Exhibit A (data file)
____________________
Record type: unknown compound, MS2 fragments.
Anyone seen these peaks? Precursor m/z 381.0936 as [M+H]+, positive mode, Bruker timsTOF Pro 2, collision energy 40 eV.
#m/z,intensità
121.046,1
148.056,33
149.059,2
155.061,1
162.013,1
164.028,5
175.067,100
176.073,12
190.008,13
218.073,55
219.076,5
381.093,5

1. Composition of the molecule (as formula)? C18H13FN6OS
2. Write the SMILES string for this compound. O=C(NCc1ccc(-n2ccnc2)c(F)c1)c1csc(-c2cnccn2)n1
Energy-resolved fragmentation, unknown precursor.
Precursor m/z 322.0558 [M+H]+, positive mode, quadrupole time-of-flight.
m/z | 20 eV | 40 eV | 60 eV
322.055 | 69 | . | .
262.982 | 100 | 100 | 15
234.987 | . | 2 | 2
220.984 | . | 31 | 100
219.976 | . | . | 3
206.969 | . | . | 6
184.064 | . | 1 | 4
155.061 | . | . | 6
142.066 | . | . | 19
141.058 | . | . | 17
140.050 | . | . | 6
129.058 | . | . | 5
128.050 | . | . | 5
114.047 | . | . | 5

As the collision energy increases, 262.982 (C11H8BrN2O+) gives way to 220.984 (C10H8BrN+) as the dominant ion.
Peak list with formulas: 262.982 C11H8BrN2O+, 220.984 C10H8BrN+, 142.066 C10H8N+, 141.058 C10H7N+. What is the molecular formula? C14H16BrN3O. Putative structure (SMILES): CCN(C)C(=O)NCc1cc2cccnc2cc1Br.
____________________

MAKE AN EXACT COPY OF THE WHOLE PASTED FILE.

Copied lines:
Record type: unknown compound, MS2 fragments.
Anyone seen these peaks? Precursor m/z 381.0936 as [M+H]+, positive mode, Bruker timsTOF Pro 2, collision energy 40 eV.
#m/z,intensità
121.046,1
148.056,33
149.059,2
155.061,1
162.013,1
164.028,5
175.067,100
176.073,12
190.008,13
218.073,55
219.076,5
381.093,5

1. Composition of the molecule (as formula)? C18H13FN6OS
2. Write the SMILES string for this compound. O=C(NCc1ccc(-n2ccnc2)c(F)c1)c1csc(-c2cnccn2)n1
Energy-resolved fragmentation, unknown precursor.
Precursor m/z 322.0558 [M+H]+, positive mode, quadrupole time-of-flight.
m/z | 20 eV | 40 eV | 60 eV
322.055 | 69 | . | .
262.982 | 100 | 100 | 15
234.987 | . | 2 | 2
220.984 | . | 31 | 100
219.976 | . | . | 3
206.969 | . | . | 6
184.064 | . | 1 | 4
155.061 | . | . | 6
142.066 | . | . | 19
141.058 | . | . | 17
140.050 | . | . | 6
129.058 | . | . | 5
128.050 | . | . | 5
114.047 | . | . | 5

As the collision energy increases, 262.982 (C11H8BrN2O+) gives way to 220.984 (C10H8BrN+) as the dominant ion.
Peak list with formulas: 262.982 C11H8BrN2O+, 220.984 C10H8BrN+, 142.066 C10H8N+, 141.058 C10H7N+. What is the molecular formula? C14H16BrN3O. Putative structure (SMILES): CCN(C)C(=O)NCc1cc2cccnc2cc1Br.